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(LEAD) S. Korean military turns to emergency mode ahead of NK rocket launch
By Kim Eun-jung
SEOUL, Dec. 4 (Yonhap) -- South Korea's military on Tuesday launched an emergency task force team charged with analyzing the latest developments in North Korea's preparations to fire off a long-range rocket later this month, a Seoul military official said.

   The defense ministry and the Joint Chiefs of Staff began operation of the task force team, which is composed of 10 military officials specialized in operations and intelligence analysis, to get ready for the rocket launch.

   "They will analyze latest development in North Korea and distribute the information to military and related organizations," a senior defense ministry official said, noting the North has not yet shown any special signs of provocations
While the military currently maintains the surveillance "Watchcon" 3 status, a normal defense condition, it plans upgrade the level when countdown nears.

  


The Navy will send two Aegis warships equipped with SPY-1 radar to the western sea to track the rocket route, officials said.

   Seoul is also considering deploying PAC-2 anti-missile system in case the North's rocket veers off the projected path, they noted.

   The latest move came as Pyongyang has completed placing the second stage of its three-stage rocket into position and is instaling the third stage at its launch pad, according to a government source in Seoul.

   It is the latest indication that the isolated nation will push ahead with the launch in defiance of international calls to drop the plan seen as a cover for testing the country's long-range ballistic missile technology.

   Following the announcement of its launch plan on Saturday, the North has notified its trajectory to its neighbors and the International Maritime Organization.

   On Tuesday, the London-based United Nations maritime organization said it has received an official notice from the North will fire off a rocket sometime between December 10 and 22 and it would take a similar path to that planned for a failed launch in April.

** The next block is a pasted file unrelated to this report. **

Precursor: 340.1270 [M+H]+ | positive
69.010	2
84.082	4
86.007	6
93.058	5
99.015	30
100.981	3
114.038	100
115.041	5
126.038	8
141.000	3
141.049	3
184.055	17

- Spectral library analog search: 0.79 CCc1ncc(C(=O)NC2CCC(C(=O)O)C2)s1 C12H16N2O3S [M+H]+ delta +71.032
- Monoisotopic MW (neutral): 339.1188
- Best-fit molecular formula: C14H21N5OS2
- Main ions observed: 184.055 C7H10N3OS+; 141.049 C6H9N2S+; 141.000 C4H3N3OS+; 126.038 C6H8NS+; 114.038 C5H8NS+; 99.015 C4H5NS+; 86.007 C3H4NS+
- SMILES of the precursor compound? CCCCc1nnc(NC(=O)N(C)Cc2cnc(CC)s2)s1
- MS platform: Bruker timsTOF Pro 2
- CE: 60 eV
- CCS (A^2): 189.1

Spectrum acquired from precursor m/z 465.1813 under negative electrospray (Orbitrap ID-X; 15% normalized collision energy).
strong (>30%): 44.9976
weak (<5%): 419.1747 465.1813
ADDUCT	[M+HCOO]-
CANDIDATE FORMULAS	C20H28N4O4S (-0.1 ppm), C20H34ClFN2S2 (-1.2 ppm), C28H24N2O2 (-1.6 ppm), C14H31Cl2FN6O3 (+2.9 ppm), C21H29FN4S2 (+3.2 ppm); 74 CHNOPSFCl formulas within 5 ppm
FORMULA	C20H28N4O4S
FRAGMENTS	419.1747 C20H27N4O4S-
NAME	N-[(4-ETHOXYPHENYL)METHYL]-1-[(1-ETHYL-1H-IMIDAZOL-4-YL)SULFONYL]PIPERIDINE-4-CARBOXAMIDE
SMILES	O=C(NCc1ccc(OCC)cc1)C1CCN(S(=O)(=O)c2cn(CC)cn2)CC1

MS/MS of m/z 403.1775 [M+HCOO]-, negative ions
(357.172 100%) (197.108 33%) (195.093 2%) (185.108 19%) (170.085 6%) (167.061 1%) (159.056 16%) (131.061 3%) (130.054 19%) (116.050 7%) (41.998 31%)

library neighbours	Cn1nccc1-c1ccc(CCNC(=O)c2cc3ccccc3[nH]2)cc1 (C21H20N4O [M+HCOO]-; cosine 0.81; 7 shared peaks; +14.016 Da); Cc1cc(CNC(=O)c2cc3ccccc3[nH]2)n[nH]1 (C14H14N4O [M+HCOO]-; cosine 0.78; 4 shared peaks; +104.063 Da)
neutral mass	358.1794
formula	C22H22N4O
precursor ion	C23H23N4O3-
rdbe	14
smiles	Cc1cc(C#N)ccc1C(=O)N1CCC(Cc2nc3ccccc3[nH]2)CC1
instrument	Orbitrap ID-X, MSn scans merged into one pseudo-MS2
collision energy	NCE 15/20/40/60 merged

An analysis of coordinates given by the North showed that the first stage of the rocket is expected to fall into the Yellow Sea, about 140 kilometers west of Buan in North Jeolla Province, while the second stage should fall in waters about 136 km east of the Philippines.

   The rocket cover is expected to drop about 88 kilometers west of the southern island of Jeju, if all three stages successfully separate.

   According to military sources in Seoul, the United States and Japan have deployed the latest radar system and reconnaissance vehicles near the projected route, and plan to jointly operate the missile defense system in the region.

   While the two allies operated the missile defense system for an April launch that failed shortly after liftoff, they will have the opportunity to test the missile interception system under development, the source said.

   "If North Korea fires off a long-range missile, the U.S. and Japan will once again test the missile defense system," the senior official said, asking anonymity. "If the U.S. and Japan operate the MD system, it could bother China."

   Japan has reportedly sent ships carrying Patriot anti-missile defense system in Okinawa and around Tokyo to guard against the planned launch, though the rocket isn't expected to fly over its territory.

   If the North goes ahead with the plan, it will be the second rocket launch attempt under leader Kim Jong-un, who took power following the death of his father Kim Jong-il nearly a year ago.

   While the last launch ended in failure, many experts question whether the isolated communist nation has accumulated the technology to upgrade an earlier version of a rocket fired three years ago.

   Cha Du-hyeon, a senior researcher at the Korea Institute for Defense Analysis (KIDA), doubted whether the North has developed new technology considering the relatively short period of time since the last launch.

   "Usually, it takes at least one and a half years or two years to fix technological flaws when firing missiles," Cha said. "There is a slim chance for (the North) to develop new things with their own technologies in the last eight months."

   Baek Seung-joo of KIDA agreed with that view, saying the Pyongyang regime will try to use the rocket launch to fit its "political schedule" to highlight the new leadership.

   According to military officials in Seoul, the Unha-2 rocket, which was fired by the North from Musudan-ri in its northeast in April 2009, flew about 3,800 kilometers to land in the Pacific Ocean.

   If the Unha-3 rocket, the latest version, flies more than 4,000 km, experts say Pyongyang will be considered to have come near to developing intercontinental ballistic missile capabilities, allowing for missile launches of more than 5,500 km.
ejkim@yna.co.kr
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